At the CTIA show in New Orleans, we got a feel for what driving a "connected" car equipped with built-in Blackberry tablets might be like.
In automobiles, radios and dumb dashboards are making way for smartphones, including Blackberrys. At the CTIA conference in New Orleans, I sat in a Porsche with Andy Gryc, a product marketing manager with QNX Software Systems, to find out more about the concept of the "connected" car.
QNX Software makes the QNX CAR 2 application platform, which lets developers create infotainment apps for automobile displays, including Blackberry Playbook tablets. CAR 2's close integration with Blackberry isn't surprising, considering QNX was acquired by Research in Motion in 2010.
As you'll see in the video, there's a BlackBerry Playbook tablet in the back seat. However, hooking the sports car up to the cloud is not just about connecting you with the latest movie playing on Hulu. It's about accessing a whole new ecosystem of apps made specifically for vehicles, beyond smartphone integration. QNX's tighter integration with Blackberrys than other phones and tablets, for instance, enables high-def hands-free voice calls, said Gryc. Rear-seat-mounted Blackberry tablets let users play games, video chat, watch movies, and monitor their location on a map.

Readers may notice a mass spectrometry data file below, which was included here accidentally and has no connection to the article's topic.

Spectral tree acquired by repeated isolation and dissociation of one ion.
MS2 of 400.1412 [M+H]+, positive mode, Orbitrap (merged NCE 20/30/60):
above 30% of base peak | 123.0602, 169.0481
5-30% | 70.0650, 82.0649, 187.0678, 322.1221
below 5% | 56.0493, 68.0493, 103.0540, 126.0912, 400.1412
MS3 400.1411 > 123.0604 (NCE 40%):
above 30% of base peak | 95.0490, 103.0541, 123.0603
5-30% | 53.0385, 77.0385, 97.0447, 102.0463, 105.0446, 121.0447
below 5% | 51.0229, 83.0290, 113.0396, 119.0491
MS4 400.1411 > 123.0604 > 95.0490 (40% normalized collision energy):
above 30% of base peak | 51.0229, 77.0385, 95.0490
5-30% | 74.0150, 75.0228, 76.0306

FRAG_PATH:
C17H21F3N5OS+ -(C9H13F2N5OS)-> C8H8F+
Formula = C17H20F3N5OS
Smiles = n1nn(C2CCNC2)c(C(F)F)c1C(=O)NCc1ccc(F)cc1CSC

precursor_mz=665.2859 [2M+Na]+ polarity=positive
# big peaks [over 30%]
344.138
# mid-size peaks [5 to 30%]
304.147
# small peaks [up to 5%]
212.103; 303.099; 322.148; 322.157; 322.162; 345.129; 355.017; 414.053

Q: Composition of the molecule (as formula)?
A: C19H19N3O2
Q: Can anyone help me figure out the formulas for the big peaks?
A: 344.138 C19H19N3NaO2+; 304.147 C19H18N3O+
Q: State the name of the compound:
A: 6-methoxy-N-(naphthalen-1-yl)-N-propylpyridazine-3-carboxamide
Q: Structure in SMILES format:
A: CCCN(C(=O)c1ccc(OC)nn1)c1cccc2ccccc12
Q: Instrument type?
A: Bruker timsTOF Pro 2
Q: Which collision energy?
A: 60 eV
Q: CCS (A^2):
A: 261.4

The connected Porsche first made its debut at this year's CES. The QNX CAR 2 application platform is expected to launch in mid-2012.
"It's this embedded software that brings smartphone/tablet integration, 3D navigation, hands-free calling, and apps into the car. Unlike the software in your laptop or desktop, this software must run on inexpensive processors while supporting rich application features, high performance, advanced connectivity, and, of course, crash-proof operation. Embedded software does more with less," Gryc said.
It's a good thing the Porsche was stationary because it sure would have been nice to take it for a spin around New Orleans. Even smart systems can seem stylish.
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